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Pathologic Correlates of Dementia in Individuals with Lewy Body Disease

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Abstract

Cognitive impairment and dementia are more common in patients with Parkinson disease (PD) than age-matched controls and appear to become more frequent as PD progresses. However, estimates of dementia in patients with PD have varied widely, likely due in part to differences in case definition, case ascertainment and methodology. First, we review investigations of usual pathologic correlates of dementia in patients with brainstem (b) Lewy Body Disease (LBD) and report our findings from the initial 266 brain autopsies from a population-based study of brain aging and incident dementia. Our results showed that 2.6% of subjects were diagnosed with PD during life but that 20% had bLBD at autopsy. Seventy percent of individuals with bLBD had high level of one or more cerebral pathologic changes significantly associated with dementia: Alzheimer's disease (AD), cerebral (c) LBD or microvascular brain injury (µVBI); these were commonly co-morbid. Next we consider proposed contributors to cognitive impairment and dementia in the approximately 30% of patients with only bLBD, including regionally selective dendritic degeneration of neostriatal medium spiny neurons. Diseases contributing to cognitive impairment and dementia in patients with bLBD are heterogeneous, providing diagnostic challenges as well as multiple opportunities for successful intervention in patients with PD.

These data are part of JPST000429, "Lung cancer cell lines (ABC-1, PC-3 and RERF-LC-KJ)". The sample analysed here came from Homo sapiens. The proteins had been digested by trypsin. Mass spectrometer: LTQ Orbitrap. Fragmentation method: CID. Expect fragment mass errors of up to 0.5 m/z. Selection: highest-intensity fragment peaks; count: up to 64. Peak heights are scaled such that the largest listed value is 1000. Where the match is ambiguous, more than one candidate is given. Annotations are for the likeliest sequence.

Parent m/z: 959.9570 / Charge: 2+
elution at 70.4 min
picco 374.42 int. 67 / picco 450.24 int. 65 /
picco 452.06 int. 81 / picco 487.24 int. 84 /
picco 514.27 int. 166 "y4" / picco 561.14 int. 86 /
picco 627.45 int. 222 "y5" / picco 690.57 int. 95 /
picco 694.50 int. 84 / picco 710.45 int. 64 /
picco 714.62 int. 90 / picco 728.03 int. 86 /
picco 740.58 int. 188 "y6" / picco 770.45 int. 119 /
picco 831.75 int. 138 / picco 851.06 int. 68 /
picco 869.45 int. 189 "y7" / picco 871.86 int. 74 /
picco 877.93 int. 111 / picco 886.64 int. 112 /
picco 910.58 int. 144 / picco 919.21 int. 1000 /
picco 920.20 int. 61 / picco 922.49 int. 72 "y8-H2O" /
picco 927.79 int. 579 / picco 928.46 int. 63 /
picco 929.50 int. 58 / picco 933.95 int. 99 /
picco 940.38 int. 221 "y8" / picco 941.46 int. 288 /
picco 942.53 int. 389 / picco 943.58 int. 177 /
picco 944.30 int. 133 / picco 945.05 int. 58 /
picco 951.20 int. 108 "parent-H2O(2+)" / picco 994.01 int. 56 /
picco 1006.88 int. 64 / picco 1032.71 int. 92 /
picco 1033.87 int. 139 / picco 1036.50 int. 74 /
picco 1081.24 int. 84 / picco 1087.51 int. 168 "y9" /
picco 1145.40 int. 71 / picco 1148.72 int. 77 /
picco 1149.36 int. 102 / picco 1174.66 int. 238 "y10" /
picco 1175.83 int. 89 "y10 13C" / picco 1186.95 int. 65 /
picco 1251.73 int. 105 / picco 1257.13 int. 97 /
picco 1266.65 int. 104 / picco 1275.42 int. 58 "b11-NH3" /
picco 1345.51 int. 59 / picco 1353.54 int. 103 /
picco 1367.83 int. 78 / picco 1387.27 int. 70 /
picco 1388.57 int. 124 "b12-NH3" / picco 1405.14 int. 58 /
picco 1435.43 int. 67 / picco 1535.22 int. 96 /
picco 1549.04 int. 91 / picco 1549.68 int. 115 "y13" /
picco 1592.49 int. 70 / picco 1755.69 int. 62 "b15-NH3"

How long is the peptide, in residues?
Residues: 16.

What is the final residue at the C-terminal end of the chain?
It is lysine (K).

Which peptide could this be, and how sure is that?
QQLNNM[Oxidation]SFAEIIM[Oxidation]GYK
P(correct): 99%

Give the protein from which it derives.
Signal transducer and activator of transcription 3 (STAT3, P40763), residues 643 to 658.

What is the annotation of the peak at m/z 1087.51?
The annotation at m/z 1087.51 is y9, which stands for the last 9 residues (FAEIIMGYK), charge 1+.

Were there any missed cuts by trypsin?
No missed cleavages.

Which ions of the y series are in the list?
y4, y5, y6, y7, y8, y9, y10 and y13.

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Keywords: Epidemiology; Lewy body disease; Neuropathology

Document Type: Research Article

Affiliations: 1: Departments of Pathology, 2: Group Health Research Institute, Group Health Cooperative.

Publication date: May 1, 2010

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